Yo-Yo Ma, Stuart Duncan, Edgar Meyer and Chris Thile For Goat Rodeo
The album uniquely showcases cellist Yo-Yo Ma, bassist Edgar Meyer, mandolinist Chris Thile and fiddler Stuart Duncan. While each musician is a renowned superstar in his own music sphere, they have come together now as a unified ensemble on a most remarkable and organic cross-genre project stemming from their friendship, and the title concept. The album also includes two vocal tracks featuring Thile and guest artist Aoife O'Donovan, the lead vocalist and writer for progressive bluegrass group Crooked Still.
A goat rodeo, according to Urban Dictionary, "is about the most polite term used by aviation people (and others in higher risk situations) to describe a scenario that requires about 100 things to go right at once if you intend to walk away from it." Meyer first heard it used by his longtime music copyist in reference, he recalls, to "a very chaotic situation where a lot of agendas are kind of confused, and it's hard to tell up from down."
Relating it to The Goat Rodeo Sessions participants, all four lead extremely demanding if not chaotic lives in terms of scheduling, at least, making their meeting here, while much desired, still a near goat-rodeo miracle. But "goat rodeo" proved a perfect catch-all, too, in describing the otherwise hard-to-define nature of the quartet's music.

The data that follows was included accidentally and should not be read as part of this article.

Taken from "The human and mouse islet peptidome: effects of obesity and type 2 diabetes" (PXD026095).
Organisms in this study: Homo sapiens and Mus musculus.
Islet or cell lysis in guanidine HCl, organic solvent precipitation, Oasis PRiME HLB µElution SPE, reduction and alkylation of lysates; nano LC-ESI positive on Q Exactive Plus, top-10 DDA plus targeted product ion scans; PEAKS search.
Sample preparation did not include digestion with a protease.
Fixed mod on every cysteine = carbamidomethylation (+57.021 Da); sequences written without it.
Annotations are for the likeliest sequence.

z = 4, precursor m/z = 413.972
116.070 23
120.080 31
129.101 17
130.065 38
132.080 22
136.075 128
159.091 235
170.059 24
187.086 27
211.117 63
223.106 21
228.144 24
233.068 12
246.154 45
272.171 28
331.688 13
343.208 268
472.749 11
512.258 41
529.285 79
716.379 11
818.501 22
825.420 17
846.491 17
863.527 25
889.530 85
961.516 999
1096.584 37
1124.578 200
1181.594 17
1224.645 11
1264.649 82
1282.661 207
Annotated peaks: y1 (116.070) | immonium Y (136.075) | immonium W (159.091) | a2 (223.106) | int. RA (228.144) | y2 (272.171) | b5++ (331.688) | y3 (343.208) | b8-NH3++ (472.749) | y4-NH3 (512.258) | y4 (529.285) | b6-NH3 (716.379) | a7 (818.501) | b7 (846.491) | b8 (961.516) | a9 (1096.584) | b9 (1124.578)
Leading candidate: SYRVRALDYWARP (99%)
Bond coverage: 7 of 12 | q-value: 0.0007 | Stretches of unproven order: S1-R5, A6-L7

While everyone personalized their own definition of "goat rodeo" Yo-Yo Ma sums it up: "In the end, what we're trying to do is simply make music that transcends whatever roots or categories or backgrounds that it starts from--that just exists as something that we're trying to express, through our community of values, as a moment in time creating very special music."
"The song arrangements are goat rodeos," says Thile, the young lion of the bluegrass mandolin, whose playing has fueled the progressive acoustic trio Nickel Creek and his current group Punch Brothers, and who collaborated with his multi-music genre hero Meyer on the 2008 album Edgar Meyer And Chris Thile. Adds Meyer, "We get a lot of pleasure in arrangements that have just enough twists and turns that you really can't let your guard down, like each little thing has to go right: If I trip on one thing, that's going to throw Chris, and then that's going to throw Yo-Yo, and then Stuart's going to have to make up a whole new part, because he's not going to know where we are from what just happened!" Ma adds, "The mix of four people together could really be dicey. But you're building trust in a fabulous way through actually having lots of fun, and also supporting each other. To me, that's the goat rodeo."